Young adults between the ages of 18-34 attend Church services in Australia at a significantly higher rate than their parents or grandparents, according to the 2022 Australian Community Survey by NCLS Research.
Thirty-two percent of young adults attended services at least once a month, compared to 19 per cent of those aged 65 and over, 11 per cent of 50-64 year olds, 19 per cent of 35-49 year olds, and the national average of 21 per cent.
Young people also attended more frequently than the elderly. While a devoted 17 per cent of both age groups attended weekly or more, 15 per cent percent of 18-34 year olds attended 1-3 times a month, compared to only 2 per cent of over 65s.
Youth also made more “unsuccessful attempts” to join Church communities, with 30 per cent saying they had tried to become involved in a Church but hadn’t been able to, compared to the average of 20 per cent.
“The challenge is that churches are struggling to find structured ways to build on-ramps for lasting relationship, the kinds of community which allows openness and even affiliation to grow into an experience of the Church as an organic and integral part of their lives.”
Almost half of all Australians were either open to (31 per cent) or not sure (16 per cent) if they would accept an invitation to attend Church if invited by a friend or family member.
Relationships with friends or family are the most likely reason for a person to accept any invitation to Church (34 per cent) yet less than half of those surveyed had a close contact who was a Christian.
NCLS Director Ruth Powell said during a webinar on 9 June to present the 2022 ACTS results that these statistics were a stable trend over the last three surveys.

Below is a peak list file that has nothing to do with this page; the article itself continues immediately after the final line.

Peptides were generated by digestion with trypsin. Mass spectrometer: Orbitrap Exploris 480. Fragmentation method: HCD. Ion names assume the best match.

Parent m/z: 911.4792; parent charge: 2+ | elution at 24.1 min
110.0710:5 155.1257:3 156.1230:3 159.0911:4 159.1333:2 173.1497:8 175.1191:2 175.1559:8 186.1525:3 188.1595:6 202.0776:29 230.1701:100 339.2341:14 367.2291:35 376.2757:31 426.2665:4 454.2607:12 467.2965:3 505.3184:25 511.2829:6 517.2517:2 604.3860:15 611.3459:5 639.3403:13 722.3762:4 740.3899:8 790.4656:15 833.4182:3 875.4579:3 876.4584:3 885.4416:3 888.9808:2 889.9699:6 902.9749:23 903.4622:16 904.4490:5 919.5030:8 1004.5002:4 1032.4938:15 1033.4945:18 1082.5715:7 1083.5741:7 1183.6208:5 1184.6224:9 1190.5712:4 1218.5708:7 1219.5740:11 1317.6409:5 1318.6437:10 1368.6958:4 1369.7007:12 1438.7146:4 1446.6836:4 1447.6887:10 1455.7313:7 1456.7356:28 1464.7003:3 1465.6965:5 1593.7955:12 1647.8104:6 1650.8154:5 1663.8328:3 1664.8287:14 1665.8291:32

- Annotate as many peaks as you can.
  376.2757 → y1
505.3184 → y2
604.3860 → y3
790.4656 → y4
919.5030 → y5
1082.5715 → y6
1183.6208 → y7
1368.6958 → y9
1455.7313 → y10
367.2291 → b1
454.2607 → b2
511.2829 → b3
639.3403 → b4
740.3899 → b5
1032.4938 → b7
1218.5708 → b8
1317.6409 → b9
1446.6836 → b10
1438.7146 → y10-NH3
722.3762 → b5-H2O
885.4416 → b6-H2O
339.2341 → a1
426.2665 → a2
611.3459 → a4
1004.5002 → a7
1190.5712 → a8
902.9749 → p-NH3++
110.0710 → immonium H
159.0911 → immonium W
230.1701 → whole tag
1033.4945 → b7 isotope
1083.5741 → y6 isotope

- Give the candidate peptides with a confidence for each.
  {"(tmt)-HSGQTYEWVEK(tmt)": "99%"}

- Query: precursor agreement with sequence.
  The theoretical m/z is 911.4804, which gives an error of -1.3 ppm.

The negative media presentation of Churches therefore did not take into account what she called the “silent fringe group who are open, curious and questioning”.
“There are more young adults connected to Church and open to faith than older age groups, but too many have tried to get more involved and failed,” she said.
The ACS data also showed that attendance at religious services at least monthly has levelled out after decades of decline, at 21 per cent, and has bounced back to pre-pandemic levels.
The perception of religion as a public good has also increased to 44 per cent from a low ebb in 2018 in the wake of the same-sex marriage debate and Royal Commission.
“The encouragement here is that we have something to work with, a fundamental openness among young adults as they seek to connect their inner and outer lives, to live authentically in the midst of what can be a superficial and fragmented culture,” said Daniel Ang, Director of the Sydney Centre for Evangelisation.
“We are very blessed in Sydney to have an especially vibrant young Catholic community, though we must remember that all age groups need pastoral care.”
“The challenge is that churches are struggling to find structured ways to build on-ramps for lasting relationship, the kinds of community which allows openness and even affiliation to grow into an experience of the Church as an organic and integral part of their lives, almost an atmosphere in which they are navigating their hungers and desires.”
Bishop Richard Umbers, Episcopal Vicar for Evangelisation in the Archdiocese of Sydney, said it was encouraging to see that Australian youth were engaged with faith.
“We are very blessed in Sydney to have an especially vibrant young Catholic community, though we must remember that all age groups need pastoral care,’ Bishop Umbers said. “Building up youth and encouraging them to take up leadership roles in their parish may help to revive those parishes suffering decline.”
The ACS statistics were not broken down by denomination. More specific data on religious adherence from the 2021 Census will be released from the end of June.